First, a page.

Jiu-jitsu is considered one of the most effective martial arts today, and for good reason. The premise that anyone can take on a stronger opponent by driving the fight to the ground and using their strength against themselves has been shown to work, time and again, over the last decades. So if you want to learn the arts of grappling, there are a few basic jiu-jitsu positions you have to drill to perfection. No matter what your objective is, be it for self defense, sport, fitness, spiritual growth or otherwise, these positions are the key to a successful practice and, hence, to mastery.
Basic Jiu-jitsu Positions
In order to identify and understand not only the positions in themselves and, but also why they are important during a match or a fight, we’ll work our way from the bottom to the top positions. As a side note, you should know being at the bottom position does not necessarily mean you’re at a disadvantage! From guarding to mounting, there are a number of ways to strike up an advantage and submit your foe. By understanding this hierarchy, you’ll be able to have a better comprehension of what it means to apply these positions- or to be under them
If you have your back against the ground and your opponent is mounted on you, you can apply a closed guard by wrapping your legs on their waist and holding their sleeve and collar. This is an advantageous position because you can turn it into a cross collar choke, and from there, a triangle choke or a scissor sweep. Most importantly, the other combatant can’t stand up or move around without breaking their posture down. Sure, there are some ways the foe on top can strike a guarding combatant, but the closed guard position will give you the most control over the situation.
While we are still talking about guards, let’s talk about another very important basic position: the half guard. You will not always have your back against the floor, especially if your opponent has just escaped from a pin, so it’s important to master this position to ensure you have good control over who is guarding: this is a somewhat vulnerable position if you don’t turn it into a sweep quickly and effectively. The premise behind the half guard is to lock one of the opponent’s legs with a figure-4 position. This gives you access to the foe’s center of gravity, allowing a number of sophisticated sweeps.
Finally, it is possible to guard and attack without having your legs wrapped around the opponent in any way. By placing one or both feet on the adversary’s hip, you’re setting up an open guard. The main advantage in this position is that you can control the movement, both yours and theirs, more swiftly. Therefore, this is a highly mobile position and is the basis for many advanced techniques. The most important aspect of the open guard is that you can and must keep the other combatants away from you, especially when dealing with situations of self-defense and mixed martial arts matches.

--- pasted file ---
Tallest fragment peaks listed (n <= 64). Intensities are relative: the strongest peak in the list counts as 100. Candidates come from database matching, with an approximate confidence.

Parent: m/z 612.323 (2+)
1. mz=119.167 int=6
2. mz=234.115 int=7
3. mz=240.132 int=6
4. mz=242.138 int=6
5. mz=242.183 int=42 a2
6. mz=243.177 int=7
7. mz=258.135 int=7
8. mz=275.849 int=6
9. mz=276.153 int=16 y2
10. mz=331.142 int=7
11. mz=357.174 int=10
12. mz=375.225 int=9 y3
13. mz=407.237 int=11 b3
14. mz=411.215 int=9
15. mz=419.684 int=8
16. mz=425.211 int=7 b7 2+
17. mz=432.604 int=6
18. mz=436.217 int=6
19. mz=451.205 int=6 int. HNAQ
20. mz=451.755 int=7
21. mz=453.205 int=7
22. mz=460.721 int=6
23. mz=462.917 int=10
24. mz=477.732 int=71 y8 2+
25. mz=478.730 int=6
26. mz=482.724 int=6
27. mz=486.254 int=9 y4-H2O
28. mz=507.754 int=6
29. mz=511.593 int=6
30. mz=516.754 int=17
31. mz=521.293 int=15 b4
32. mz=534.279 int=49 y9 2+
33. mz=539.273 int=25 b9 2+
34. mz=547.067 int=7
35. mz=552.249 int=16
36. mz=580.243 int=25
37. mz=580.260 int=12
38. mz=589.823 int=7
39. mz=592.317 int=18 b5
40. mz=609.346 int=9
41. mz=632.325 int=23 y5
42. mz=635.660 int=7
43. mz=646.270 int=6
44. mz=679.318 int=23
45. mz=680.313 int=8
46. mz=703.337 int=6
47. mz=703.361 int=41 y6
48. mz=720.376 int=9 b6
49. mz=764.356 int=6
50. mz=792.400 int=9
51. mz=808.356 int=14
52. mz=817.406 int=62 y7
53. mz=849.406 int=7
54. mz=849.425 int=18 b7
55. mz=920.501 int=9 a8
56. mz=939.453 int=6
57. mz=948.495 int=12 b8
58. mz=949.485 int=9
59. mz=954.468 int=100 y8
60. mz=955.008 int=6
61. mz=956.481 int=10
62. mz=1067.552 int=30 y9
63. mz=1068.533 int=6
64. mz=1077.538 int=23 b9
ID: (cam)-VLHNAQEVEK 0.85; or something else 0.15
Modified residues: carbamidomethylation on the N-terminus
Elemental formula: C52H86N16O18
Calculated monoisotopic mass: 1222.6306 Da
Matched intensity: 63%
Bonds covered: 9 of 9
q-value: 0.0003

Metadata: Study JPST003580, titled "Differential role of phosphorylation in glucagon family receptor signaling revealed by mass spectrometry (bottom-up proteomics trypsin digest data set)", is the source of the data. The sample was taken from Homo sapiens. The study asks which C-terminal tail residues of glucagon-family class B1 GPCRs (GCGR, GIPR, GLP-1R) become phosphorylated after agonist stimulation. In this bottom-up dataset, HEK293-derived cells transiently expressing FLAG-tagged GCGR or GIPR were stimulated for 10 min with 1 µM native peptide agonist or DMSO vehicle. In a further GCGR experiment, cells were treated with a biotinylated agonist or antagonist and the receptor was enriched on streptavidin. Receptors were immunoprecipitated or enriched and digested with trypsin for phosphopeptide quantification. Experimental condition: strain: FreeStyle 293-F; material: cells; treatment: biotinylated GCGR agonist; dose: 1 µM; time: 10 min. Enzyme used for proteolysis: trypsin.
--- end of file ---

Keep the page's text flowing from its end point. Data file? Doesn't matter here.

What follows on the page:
Having said that, we have covered the basic guard position. They are, indeed, the ones that better reflect the self-defense aspect of jiu-jitsu, since they are the most effective against bigger opponents who can pin you down. However, this is but half the positions we’ll cover. Another set of basic jiu-jitsu position involve you on the top. The first of them will most likely happen once you pass your guard; in a position of side control, your legs are free, but your arms are wrapping the opponent’s torso and neck from the side so as not to let them create space.
Form then, you can transition to various positions, including placing a keen on the foe’s belly. This position, besides being terrible uncomfortable for who is on the bottom position, allows the top fighter to better direct the movement of the fight. The knee on belly applies a lot of pressure, but it also allows a lot of space for transitions. From now on, you are effectively mounted on your opponent and have all the tools to choke or lock them. One of your options is to distribute your weight on them to allow maximum control, in which case you’ll be applying a full mount. The best-case scenario is to have full control over your opponent while they are facing away from you. this way, their tools can’t reach you and they can’t see you. employing back control makes the foe the most vulnerable, as its extremely difficult for them to escape this position and you can apply hooks that is, the wrapping of your arms and legs to any of their joint, or applies pressure.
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